We're trying to change America and make everybody whole. And they deserve a chance to have their lives and be made whole and go on with the future as well, and I'm determined to see that they're a part of this.
Q What do you say to the attorneys who thought this was a good deal and very proudly proclaimed it?
THE PRESIDENT: Well, first of all, they were a part of all these ongoing reviews. Everybody was heard in this review process. And, secondly, they all recognize, too, that this agreement has to be ratified by Congress. The tobacco companies recognize that. That means that all of us who are part of that process are, in effect, parties to this case, too. And that's the way you need to look at this. We're building on their deal. We're not rejecting their agreement, we're building on it. We're not rejecting what the Attorneys General did, we're building on it. Look, if it hadn't been for what they did, we wouldn't be here.
I realize that there were two great things that started this. One is what Dr. Kessler and what we did at the FDA, and the fact that our administration was the first one ever willing to take this on. The other was the actions by the Attorneys General and the private lawsuits that got the disclosure of the documents that created a codal* change in the public attitude and the public efforts here.
And then long before that, there were the efforts of all of these people here from the public health community who have been telling us all this for years. And they had the public primed for it. Then, the lawsuits brought about the disclosures and then the FDA was moving. Those three things together, I think -- and, of course, now there have been a lot of congressional hearings. Representative Waxman had a full head of hair when he came to Congress before he started -- (laughter.) And so I think you've got to give -- to me, we're building on this progress, and that's the way you have to look at this. We are trying to do the best thing for the country in a way that is consistent with the agreement they made. We're building on the agreement. Were not tearing it down, we're building on it. And I think we can get legislation that will reflect it.
Q What do you think about the string of air crashes, Mr. President, that have happened -- Bosnia, the German representative that was killed?
THE PRESIDENT: It's a terrible thing. We don't have all the facts yet. I was briefed early this morning on it, and, obviously, I'm profoundly concerned for the diplomat and the people that were on the aircraft and their families. But I can't comment on the facts of it until we absolutely know what the facts are.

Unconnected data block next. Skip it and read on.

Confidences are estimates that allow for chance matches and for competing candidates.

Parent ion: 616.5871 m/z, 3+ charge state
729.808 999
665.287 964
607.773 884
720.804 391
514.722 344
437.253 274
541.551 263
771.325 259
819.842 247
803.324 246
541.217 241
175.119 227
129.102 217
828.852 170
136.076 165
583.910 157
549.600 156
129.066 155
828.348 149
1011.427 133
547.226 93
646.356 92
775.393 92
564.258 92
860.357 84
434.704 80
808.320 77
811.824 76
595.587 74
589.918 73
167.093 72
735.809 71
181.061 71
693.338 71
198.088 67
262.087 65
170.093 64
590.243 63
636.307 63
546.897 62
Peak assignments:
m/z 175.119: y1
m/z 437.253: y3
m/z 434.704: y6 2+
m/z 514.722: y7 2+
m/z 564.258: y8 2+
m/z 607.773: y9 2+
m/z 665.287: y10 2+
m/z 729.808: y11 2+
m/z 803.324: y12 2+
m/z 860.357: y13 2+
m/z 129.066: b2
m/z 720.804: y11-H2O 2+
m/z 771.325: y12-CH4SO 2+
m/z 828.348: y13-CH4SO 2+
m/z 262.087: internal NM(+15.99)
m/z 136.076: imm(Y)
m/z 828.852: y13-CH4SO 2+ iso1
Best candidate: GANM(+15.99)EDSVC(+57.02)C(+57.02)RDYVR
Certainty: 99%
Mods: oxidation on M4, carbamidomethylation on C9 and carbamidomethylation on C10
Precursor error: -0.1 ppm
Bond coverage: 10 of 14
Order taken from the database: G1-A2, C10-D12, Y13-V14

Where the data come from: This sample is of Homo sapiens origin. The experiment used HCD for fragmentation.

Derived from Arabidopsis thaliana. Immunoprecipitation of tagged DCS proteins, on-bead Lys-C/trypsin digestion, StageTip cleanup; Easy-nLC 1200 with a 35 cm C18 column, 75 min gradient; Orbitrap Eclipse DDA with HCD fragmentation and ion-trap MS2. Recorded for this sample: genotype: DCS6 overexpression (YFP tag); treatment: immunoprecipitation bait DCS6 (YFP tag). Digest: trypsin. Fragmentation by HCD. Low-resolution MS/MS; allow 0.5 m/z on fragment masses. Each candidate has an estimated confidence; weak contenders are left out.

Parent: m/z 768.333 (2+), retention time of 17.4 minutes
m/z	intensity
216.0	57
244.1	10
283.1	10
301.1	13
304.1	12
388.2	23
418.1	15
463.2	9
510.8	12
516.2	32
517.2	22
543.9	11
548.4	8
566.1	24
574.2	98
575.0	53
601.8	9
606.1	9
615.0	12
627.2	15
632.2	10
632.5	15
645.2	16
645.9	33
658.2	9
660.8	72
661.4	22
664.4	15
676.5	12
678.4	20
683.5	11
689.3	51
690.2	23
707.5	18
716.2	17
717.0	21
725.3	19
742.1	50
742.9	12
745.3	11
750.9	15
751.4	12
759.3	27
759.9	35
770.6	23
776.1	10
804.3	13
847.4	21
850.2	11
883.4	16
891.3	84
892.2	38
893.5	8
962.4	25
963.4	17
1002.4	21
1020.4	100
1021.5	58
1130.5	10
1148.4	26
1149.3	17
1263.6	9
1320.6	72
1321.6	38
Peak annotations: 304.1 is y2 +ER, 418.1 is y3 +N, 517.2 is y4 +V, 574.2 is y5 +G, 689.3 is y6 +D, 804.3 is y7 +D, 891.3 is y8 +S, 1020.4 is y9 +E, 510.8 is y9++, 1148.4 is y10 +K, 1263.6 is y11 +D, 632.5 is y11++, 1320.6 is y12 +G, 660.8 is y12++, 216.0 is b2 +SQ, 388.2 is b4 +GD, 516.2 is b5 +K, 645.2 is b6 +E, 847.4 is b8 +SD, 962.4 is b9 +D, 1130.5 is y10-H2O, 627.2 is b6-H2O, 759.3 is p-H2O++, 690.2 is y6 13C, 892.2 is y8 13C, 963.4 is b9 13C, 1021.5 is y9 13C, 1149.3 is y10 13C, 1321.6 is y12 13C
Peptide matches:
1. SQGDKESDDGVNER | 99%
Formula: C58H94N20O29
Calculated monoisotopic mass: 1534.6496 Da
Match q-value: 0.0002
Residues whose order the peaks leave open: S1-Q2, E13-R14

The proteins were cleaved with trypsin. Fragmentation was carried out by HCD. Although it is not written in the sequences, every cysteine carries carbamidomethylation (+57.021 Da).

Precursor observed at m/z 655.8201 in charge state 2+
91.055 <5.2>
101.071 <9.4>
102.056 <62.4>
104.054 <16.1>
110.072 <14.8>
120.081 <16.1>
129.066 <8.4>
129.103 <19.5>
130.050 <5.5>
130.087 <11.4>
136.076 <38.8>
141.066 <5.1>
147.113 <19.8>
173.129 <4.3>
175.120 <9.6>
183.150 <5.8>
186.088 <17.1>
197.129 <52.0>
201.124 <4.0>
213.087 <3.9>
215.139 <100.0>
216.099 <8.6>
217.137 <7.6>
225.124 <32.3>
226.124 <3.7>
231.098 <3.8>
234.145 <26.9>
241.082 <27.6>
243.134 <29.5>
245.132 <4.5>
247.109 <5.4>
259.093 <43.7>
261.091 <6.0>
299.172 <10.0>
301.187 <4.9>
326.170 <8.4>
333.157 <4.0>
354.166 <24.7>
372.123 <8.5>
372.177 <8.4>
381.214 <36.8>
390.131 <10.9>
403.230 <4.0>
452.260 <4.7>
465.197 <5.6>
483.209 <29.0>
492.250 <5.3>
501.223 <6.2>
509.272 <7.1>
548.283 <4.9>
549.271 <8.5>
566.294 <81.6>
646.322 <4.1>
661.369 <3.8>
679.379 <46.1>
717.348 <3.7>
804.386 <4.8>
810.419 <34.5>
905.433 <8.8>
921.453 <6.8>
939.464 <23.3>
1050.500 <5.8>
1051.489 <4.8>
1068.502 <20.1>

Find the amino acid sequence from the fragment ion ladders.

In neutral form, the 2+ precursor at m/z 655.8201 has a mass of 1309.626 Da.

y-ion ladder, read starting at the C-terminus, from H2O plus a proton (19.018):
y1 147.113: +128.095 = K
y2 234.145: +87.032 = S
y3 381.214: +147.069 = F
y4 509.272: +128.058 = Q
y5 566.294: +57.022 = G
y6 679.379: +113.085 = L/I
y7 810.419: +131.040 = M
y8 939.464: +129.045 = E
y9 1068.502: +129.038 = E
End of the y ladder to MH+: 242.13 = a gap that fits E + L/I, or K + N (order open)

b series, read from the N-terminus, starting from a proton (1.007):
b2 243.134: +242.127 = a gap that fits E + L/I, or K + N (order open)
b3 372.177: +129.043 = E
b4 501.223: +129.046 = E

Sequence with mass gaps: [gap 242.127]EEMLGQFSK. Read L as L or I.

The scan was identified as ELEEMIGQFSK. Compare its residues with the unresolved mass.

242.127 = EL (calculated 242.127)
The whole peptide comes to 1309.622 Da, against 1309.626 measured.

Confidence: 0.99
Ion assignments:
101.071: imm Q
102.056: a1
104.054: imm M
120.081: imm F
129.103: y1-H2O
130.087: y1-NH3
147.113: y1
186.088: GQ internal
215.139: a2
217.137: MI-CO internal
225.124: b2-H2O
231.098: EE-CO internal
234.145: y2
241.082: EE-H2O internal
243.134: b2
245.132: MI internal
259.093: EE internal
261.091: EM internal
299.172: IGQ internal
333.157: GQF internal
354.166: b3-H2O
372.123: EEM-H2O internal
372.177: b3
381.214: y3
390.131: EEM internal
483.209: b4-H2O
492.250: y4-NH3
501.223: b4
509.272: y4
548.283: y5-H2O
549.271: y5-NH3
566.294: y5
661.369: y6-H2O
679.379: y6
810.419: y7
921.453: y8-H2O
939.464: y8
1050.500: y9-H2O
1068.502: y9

Q What about the other crashes?
THE PRESIDENT: I must say, we're making -- on balance, we're making some progress in Bosnia again. The events of the last several weeks are hopeful for the peace process and the Dayton Accord.
Q What about the other air crashes here in this country, this string of air accidents? What do you have to say about the air safety and what are you going to be doing about that?
THE PRESIDENT: I had a talk with the Secretary of Defense about them the day before yesterday, and I think we have to, first of all, analyze each and every one to see whether there is some pattern that would require some kind of review by the Air Force or whether it's just an unfortunate stream of coincidences that they all happened at the same time. I noted one that I learned about this morning involved Air National Guard planes, for example. That may or may not have anything to do with any problem with planes or anything like that.
I wouldn't over -- jump to conclusions about this. Remember, every year -- I try to say this once a year, so I want to say it now -- it is easy for the American people to forget the risks that our men and women in uniform undertake. Every year we lose a couple hundred people serving the United States in the military -- in peacetime. It is dangerous work. They have to be well-trained, they have to be skilled, they have to be brave. It is a difficult thing. I am heartsick about the plane we are missing off the coast of Africa that took a de-mining in there to continue our work against land mines.
But I don't want you to jump a conclusion that there is something because all these things occurred within a short space of time because, if you look over the course of a year, we may go months and months and months and nothing happens, but over the course of a year, we lose a significant number of people every year who serve our country in uniform because of the inherent risks involved in what they do.
We will do everything we can to make sure that they're as safe as possible, and if there is a pattern here that has to be looked into on air safety, you can be sure that the Air Force will do that.
Q Are you dreading Chelsea leaving home tomorrow?
THE PRESIDENT: Yes. This morning -- the first thing I did this morning we go look through the boxes and make sure we had all the right things in the right boxes. (Laughter.) But there's nothing I can do about it now. (Laughter.) That's what you raise them for. I'm happy and sad at the same time.
THE PRESS: Thank you.